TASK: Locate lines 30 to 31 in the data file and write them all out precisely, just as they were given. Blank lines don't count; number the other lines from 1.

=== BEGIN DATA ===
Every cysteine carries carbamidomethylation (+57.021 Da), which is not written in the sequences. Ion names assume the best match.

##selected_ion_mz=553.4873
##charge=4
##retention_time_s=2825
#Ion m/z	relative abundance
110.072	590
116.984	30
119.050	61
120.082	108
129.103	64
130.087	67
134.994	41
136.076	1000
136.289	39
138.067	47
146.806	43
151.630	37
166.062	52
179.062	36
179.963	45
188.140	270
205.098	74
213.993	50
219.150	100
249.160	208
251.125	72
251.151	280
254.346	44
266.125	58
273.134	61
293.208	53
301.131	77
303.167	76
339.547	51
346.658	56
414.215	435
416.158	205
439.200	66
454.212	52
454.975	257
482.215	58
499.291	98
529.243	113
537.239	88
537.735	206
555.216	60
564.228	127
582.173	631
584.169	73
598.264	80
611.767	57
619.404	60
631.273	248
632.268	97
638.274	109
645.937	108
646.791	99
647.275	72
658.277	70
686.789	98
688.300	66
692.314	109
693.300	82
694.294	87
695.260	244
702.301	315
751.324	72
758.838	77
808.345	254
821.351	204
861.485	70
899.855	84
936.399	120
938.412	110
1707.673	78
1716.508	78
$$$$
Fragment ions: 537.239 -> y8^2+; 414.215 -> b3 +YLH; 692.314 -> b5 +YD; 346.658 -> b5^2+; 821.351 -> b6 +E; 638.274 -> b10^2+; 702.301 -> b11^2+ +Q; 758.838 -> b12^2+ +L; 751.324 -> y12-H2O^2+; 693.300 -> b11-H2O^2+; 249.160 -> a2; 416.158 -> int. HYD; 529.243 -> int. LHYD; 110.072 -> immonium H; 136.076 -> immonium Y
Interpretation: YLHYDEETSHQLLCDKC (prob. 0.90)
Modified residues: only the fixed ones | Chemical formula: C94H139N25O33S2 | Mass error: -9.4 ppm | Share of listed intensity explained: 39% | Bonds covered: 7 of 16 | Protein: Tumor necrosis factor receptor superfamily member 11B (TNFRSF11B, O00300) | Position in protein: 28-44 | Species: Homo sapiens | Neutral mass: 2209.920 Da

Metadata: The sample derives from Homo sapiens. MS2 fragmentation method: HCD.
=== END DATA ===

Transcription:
273.134	61
293.208	53